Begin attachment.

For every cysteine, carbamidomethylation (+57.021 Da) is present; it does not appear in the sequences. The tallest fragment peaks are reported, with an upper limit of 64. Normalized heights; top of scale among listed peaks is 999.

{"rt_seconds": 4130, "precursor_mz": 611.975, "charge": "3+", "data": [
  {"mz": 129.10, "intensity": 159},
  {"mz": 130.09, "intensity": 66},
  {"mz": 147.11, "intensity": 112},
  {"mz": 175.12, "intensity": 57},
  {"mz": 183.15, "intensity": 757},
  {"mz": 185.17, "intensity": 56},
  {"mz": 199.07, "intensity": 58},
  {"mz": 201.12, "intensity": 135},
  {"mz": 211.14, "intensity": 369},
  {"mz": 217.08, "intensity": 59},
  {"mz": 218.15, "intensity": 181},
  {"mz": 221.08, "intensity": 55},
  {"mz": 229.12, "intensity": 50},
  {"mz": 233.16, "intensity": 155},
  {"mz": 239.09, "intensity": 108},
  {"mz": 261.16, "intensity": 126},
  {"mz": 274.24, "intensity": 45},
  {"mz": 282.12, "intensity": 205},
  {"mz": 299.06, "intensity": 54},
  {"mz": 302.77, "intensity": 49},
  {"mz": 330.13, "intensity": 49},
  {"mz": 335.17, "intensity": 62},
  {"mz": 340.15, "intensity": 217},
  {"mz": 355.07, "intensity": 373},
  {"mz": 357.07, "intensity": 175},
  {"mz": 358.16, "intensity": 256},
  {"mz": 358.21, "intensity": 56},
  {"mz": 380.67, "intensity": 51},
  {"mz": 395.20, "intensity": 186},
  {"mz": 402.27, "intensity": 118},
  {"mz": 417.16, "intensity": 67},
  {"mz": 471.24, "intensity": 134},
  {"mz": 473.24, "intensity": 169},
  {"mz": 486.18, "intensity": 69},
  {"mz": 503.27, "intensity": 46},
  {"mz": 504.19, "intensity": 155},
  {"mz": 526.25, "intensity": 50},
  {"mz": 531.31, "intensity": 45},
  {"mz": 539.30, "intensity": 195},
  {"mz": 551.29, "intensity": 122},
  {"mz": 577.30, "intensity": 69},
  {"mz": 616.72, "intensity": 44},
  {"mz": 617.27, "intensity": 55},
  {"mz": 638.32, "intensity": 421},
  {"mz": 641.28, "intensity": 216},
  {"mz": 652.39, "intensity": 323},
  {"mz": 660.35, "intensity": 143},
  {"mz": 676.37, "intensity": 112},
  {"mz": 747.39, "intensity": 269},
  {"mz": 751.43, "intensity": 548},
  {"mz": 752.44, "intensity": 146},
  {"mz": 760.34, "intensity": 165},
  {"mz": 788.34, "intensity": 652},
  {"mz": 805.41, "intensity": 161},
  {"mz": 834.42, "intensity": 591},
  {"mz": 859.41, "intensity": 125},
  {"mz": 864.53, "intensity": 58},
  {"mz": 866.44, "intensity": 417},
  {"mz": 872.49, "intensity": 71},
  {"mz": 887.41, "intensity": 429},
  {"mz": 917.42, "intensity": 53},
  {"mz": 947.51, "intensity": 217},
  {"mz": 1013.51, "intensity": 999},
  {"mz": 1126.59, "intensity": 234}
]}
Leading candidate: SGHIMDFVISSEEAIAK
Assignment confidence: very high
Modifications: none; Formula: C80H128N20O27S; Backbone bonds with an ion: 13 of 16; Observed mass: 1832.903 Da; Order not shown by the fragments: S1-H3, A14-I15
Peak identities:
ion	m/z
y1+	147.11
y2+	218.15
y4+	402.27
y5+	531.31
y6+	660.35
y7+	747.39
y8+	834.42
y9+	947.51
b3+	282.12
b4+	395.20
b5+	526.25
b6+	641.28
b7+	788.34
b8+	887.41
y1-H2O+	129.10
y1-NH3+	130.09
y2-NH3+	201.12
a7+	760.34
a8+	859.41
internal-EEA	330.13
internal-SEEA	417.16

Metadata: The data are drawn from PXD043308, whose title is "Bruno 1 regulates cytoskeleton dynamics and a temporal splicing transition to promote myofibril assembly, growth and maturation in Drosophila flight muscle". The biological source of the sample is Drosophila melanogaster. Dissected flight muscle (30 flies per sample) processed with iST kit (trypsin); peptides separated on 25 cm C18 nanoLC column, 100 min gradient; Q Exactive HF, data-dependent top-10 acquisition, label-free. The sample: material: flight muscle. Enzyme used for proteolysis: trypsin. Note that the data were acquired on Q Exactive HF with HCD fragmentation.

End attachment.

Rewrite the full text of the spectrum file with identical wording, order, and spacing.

For every cysteine, carbamidomethylation (+57.021 Da) is present; it does not appear in the sequences. The tallest fragment peaks are reported, with an upper limit of 64. Normalized heights; top of scale among listed peaks is 999.

{"rt_seconds": 4130, "precursor_mz": 611.975, "charge": "3+", "data": [
  {"mz": 129.10, "intensity": 159},
  {"mz": 130.09, "intensity": 66},
  {"mz": 147.11, "intensity": 112},
  {"mz": 175.12, "intensity": 57},
  {"mz": 183.15, "intensity": 757},
  {"mz": 185.17, "intensity": 56},
  {"mz": 199.07, "intensity": 58},
  {"mz": 201.12, "intensity": 135},
  {"mz": 211.14, "intensity": 369},
  {"mz": 217.08, "intensity": 59},
  {"mz": 218.15, "intensity": 181},
  {"mz": 221.08, "intensity": 55},
  {"mz": 229.12, "intensity": 50},
  {"mz": 233.16, "intensity": 155},
  {"mz": 239.09, "intensity": 108},
  {"mz": 261.16, "intensity": 126},
  {"mz": 274.24, "intensity": 45},
  {"mz": 282.12, "intensity": 205},
  {"mz": 299.06, "intensity": 54},
  {"mz": 302.77, "intensity": 49},
  {"mz": 330.13, "intensity": 49},
  {"mz": 335.17, "intensity": 62},
  {"mz": 340.15, "intensity": 217},
  {"mz": 355.07, "intensity": 373},
  {"mz": 357.07, "intensity": 175},
  {"mz": 358.16, "intensity": 256},
  {"mz": 358.21, "intensity": 56},
  {"mz": 380.67, "intensity": 51},
  {"mz": 395.20, "intensity": 186},
  {"mz": 402.27, "intensity": 118},
  {"mz": 417.16, "intensity": 67},
  {"mz": 471.24, "intensity": 134},
  {"mz": 473.24, "intensity": 169},
  {"mz": 486.18, "intensity": 69},
  {"mz": 503.27, "intensity": 46},
  {"mz": 504.19, "intensity": 155},
  {"mz": 526.25, "intensity": 50},
  {"mz": 531.31, "intensity": 45},
  {"mz": 539.30, "intensity": 195},
  {"mz": 551.29, "intensity": 122},
  {"mz": 577.30, "intensity": 69},
  {"mz": 616.72, "intensity": 44},
  {"mz": 617.27, "intensity": 55},
  {"mz": 638.32, "intensity": 421},
  {"mz": 641.28, "intensity": 216},
  {"mz": 652.39, "intensity": 323},
  {"mz": 660.35, "intensity": 143},
  {"mz": 676.37, "intensity": 112},
  {"mz": 747.39, "intensity": 269},
  {"mz": 751.43, "intensity": 548},
  {"mz": 752.44, "intensity": 146},
  {"mz": 760.34, "intensity": 165},
  {"mz": 788.34, "intensity": 652},
  {"mz": 805.41, "intensity": 161},
  {"mz": 834.42, "intensity": 591},
  {"mz": 859.41, "intensity": 125},
  {"mz": 864.53, "intensity": 58},
  {"mz": 866.44, "intensity": 417},
  {"mz": 872.49, "intensity": 71},
  {"mz": 887.41, "intensity": 429},
  {"mz": 917.42, "intensity": 53},
  {"mz": 947.51, "intensity": 217},
  {"mz": 1013.51, "intensity": 999},
  {"mz": 1126.59, "intensity": 234}
]}
Leading candidate: SGHIMDFVISSEEAIAK
Assignment confidence: very high
Modifications: none; Formula: C80H128N20O27S; Backbone bonds with an ion: 13 of 16; Observed mass: 1832.903 Da; Order not shown by the fragments: S1-H3, A14-I15
Peak identities:
ion	m/z
y1+	147.11
y2+	218.15
y4+	402.27
y5+	531.31
y6+	660.35
y7+	747.39
y8+	834.42
y9+	947.51
b3+	282.12
b4+	395.20
b5+	526.25
b6+	641.28
b7+	788.34
b8+	887.41
y1-H2O+	129.10
y1-NH3+	130.09
y2-NH3+	201.12
a7+	760.34
a8+	859.41
internal-EEA	330.13
internal-SEEA	417.16

Metadata: The data are drawn from PXD043308, whose title is "Bruno 1 regulates cytoskeleton dynamics and a temporal splicing transition to promote myofibril assembly, growth and maturation in Drosophila flight muscle". The biological source of the sample is Drosophila melanogaster. Dissected flight muscle (30 flies per sample) processed with iST kit (trypsin); peptides separated on 25 cm C18 nanoLC column, 100 min gradient; Q Exactive HF, data-dependent top-10 acquisition, label-free. The sample: material: flight muscle. Enzyme used for proteolysis: trypsin. Note that the data were acquired on Q Exactive HF with HCD fragmentation.